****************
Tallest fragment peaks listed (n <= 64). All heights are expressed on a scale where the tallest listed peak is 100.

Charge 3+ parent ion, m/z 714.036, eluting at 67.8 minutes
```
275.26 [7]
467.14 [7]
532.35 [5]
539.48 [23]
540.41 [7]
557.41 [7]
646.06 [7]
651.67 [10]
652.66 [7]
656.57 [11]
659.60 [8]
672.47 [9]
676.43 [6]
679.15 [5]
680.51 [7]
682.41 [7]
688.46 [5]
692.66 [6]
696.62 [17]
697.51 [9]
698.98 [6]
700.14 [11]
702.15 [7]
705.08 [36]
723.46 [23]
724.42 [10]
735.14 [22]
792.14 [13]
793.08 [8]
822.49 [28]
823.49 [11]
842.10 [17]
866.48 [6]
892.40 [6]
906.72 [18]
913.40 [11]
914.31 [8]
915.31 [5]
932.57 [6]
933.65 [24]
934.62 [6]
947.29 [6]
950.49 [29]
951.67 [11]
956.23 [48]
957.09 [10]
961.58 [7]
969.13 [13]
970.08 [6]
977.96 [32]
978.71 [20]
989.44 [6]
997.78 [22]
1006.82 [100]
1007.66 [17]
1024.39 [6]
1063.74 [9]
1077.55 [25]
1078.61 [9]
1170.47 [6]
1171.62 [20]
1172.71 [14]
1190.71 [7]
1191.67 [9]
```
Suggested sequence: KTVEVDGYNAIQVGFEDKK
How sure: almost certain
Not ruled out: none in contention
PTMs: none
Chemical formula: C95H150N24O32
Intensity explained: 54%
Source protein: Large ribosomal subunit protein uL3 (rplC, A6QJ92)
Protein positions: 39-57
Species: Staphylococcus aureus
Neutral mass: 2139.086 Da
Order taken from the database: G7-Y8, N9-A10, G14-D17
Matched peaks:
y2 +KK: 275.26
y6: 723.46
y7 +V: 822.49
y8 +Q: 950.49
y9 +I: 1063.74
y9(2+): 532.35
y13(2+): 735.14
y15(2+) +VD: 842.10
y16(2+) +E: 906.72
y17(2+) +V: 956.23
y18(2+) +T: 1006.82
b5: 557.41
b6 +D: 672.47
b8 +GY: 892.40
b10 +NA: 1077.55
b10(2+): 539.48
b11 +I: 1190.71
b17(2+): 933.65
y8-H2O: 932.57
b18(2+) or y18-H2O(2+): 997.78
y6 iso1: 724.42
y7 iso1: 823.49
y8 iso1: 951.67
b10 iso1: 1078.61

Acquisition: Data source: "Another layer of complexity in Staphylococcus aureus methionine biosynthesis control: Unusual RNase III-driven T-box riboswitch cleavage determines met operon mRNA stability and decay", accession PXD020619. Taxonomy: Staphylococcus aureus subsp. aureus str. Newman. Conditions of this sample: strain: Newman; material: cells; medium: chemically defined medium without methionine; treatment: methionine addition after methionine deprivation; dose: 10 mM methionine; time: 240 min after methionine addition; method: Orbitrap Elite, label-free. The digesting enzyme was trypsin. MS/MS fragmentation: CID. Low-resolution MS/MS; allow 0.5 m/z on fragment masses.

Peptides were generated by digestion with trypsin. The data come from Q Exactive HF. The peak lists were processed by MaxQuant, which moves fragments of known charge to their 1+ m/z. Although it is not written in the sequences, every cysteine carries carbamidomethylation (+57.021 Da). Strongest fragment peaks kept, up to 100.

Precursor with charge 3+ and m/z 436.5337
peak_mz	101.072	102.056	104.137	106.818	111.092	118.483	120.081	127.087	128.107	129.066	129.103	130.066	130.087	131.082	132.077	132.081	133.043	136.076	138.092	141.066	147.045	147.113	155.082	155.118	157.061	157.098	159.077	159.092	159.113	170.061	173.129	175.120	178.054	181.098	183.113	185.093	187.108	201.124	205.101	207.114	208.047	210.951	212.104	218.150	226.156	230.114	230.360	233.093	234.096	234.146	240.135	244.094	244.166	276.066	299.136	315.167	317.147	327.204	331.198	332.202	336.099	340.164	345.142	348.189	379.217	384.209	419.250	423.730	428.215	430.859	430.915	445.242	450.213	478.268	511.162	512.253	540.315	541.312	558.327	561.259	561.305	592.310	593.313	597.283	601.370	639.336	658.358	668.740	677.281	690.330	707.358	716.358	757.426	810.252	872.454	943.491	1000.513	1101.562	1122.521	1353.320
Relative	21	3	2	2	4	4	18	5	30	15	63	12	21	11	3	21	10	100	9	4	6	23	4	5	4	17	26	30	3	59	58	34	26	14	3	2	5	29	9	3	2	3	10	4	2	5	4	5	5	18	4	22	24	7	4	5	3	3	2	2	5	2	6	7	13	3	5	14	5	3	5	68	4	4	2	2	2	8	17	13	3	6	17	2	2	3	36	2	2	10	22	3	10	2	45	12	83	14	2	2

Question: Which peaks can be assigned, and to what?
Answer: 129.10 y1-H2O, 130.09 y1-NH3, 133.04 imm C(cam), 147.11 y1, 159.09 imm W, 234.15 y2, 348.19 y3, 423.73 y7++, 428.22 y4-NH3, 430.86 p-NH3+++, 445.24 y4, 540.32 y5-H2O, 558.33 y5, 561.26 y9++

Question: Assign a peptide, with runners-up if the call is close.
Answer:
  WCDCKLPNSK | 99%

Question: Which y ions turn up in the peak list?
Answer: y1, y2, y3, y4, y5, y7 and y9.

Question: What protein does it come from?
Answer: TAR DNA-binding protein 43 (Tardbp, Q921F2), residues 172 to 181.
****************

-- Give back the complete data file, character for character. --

Tallest fragment peaks listed (n <= 64). All heights are expressed on a scale where the tallest listed peak is 100.

Charge 3+ parent ion, m/z 714.036, eluting at 67.8 minutes
```
275.26 [7]
467.14 [7]
532.35 [5]
539.48 [23]
540.41 [7]
557.41 [7]
646.06 [7]
651.67 [10]
652.66 [7]
656.57 [11]
659.60 [8]
672.47 [9]
676.43 [6]
679.15 [5]
680.51 [7]
682.41 [7]
688.46 [5]
692.66 [6]
696.62 [17]
697.51 [9]
698.98 [6]
700.14 [11]
702.15 [7]
705.08 [36]
723.46 [23]
724.42 [10]
735.14 [22]
792.14 [13]
793.08 [8]
822.49 [28]
823.49 [11]
842.10 [17]
866.48 [6]
892.40 [6]
906.72 [18]
913.40 [11]
914.31 [8]
915.31 [5]
932.57 [6]
933.65 [24]
934.62 [6]
947.29 [6]
950.49 [29]
951.67 [11]
956.23 [48]
957.09 [10]
961.58 [7]
969.13 [13]
970.08 [6]
977.96 [32]
978.71 [20]
989.44 [6]
997.78 [22]
1006.82 [100]
1007.66 [17]
1024.39 [6]
1063.74 [9]
1077.55 [25]
1078.61 [9]
1170.47 [6]
1171.62 [20]
1172.71 [14]
1190.71 [7]
1191.67 [9]
```
Suggested sequence: KTVEVDGYNAIQVGFEDKK
How sure: almost certain
Not ruled out: none in contention
PTMs: none
Chemical formula: C95H150N24O32
Intensity explained: 54%
Source protein: Large ribosomal subunit protein uL3 (rplC, A6QJ92)
Protein positions: 39-57
Species: Staphylococcus aureus
Neutral mass: 2139.086 Da
Order taken from the database: G7-Y8, N9-A10, G14-D17
Matched peaks:
y2 +KK: 275.26
y6: 723.46
y7 +V: 822.49
y8 +Q: 950.49
y9 +I: 1063.74
y9(2+): 532.35
y13(2+): 735.14
y15(2+) +VD: 842.10
y16(2+) +E: 906.72
y17(2+) +V: 956.23
y18(2+) +T: 1006.82
b5: 557.41
b6 +D: 672.47
b8 +GY: 892.40
b10 +NA: 1077.55
b10(2+): 539.48
b11 +I: 1190.71
b17(2+): 933.65
y8-H2O: 932.57
b18(2+) or y18-H2O(2+): 997.78
y6 iso1: 724.42
y7 iso1: 823.49
y8 iso1: 951.67
b10 iso1: 1078.61

Acquisition: Data source: "Another layer of complexity in Staphylococcus aureus methionine biosynthesis control: Unusual RNase III-driven T-box riboswitch cleavage determines met operon mRNA stability and decay", accession PXD020619. Taxonomy: Staphylococcus aureus subsp. aureus str. Newman. Conditions of this sample: strain: Newman; material: cells; medium: chemically defined medium without methionine; treatment: methionine addition after methionine deprivation; dose: 10 mM methionine; time: 240 min after methionine addition; method: Orbitrap Elite, label-free. The digesting enzyme was trypsin. MS/MS fragmentation: CID. Low-resolution MS/MS; allow 0.5 m/z on fragment masses.

Peptides were generated by digestion with trypsin. The data come from Q Exactive HF. The peak lists were processed by MaxQuant, which moves fragments of known charge to their 1+ m/z. Although it is not written in the sequences, every cysteine carries carbamidomethylation (+57.021 Da). Strongest fragment peaks kept, up to 100.

Precursor with charge 3+ and m/z 436.5337
peak_mz	101.072	102.056	104.137	106.818	111.092	118.483	120.081	127.087	128.107	129.066	129.103	130.066	130.087	131.082	132.077	132.081	133.043	136.076	138.092	141.066	147.045	147.113	155.082	155.118	157.061	157.098	159.077	159.092	159.113	170.061	173.129	175.120	178.054	181.098	183.113	185.093	187.108	201.124	205.101	207.114	208.047	210.951	212.104	218.150	226.156	230.114	230.360	233.093	234.096	234.146	240.135	244.094	244.166	276.066	299.136	315.167	317.147	327.204	331.198	332.202	336.099	340.164	345.142	348.189	379.217	384.209	419.250	423.730	428.215	430.859	430.915	445.242	450.213	478.268	511.162	512.253	540.315	541.312	558.327	561.259	561.305	592.310	593.313	597.283	601.370	639.336	658.358	668.740	677.281	690.330	707.358	716.358	757.426	810.252	872.454	943.491	1000.513	1101.562	1122.521	1353.320
Relative	21	3	2	2	4	4	18	5	30	15	63	12	21	11	3	21	10	100	9	4	6	23	4	5	4	17	26	30	3	59	58	34	26	14	3	2	5	29	9	3	2	3	10	4	2	5	4	5	5	18	4	22	24	7	4	5	3	3	2	2	5	2	6	7	13	3	5	14	5	3	5	68	4	4	2	2	2	8	17	13	3	6	17	2	2	3	36	2	2	10	22	3	10	2	45	12	83	14	2	2

Question: Which peaks can be assigned, and to what?
Answer: 129.10 y1-H2O, 130.09 y1-NH3, 133.04 imm C(cam), 147.11 y1, 159.09 imm W, 234.15 y2, 348.19 y3, 423.73 y7++, 428.22 y4-NH3, 430.86 p-NH3+++, 445.24 y4, 540.32 y5-H2O, 558.33 y5, 561.26 y9++

Question: Assign a peptide, with runners-up if the call is close.
Answer:
  WCDCKLPNSK | 99%

Question: Which y ions turn up in the peak list?
Answer: y1, y2, y3, y4, y5, y7 and y9.

Question: What protein does it come from?
Answer: TAR DNA-binding protein 43 (Tardbp, Q921F2), residues 172 to 181.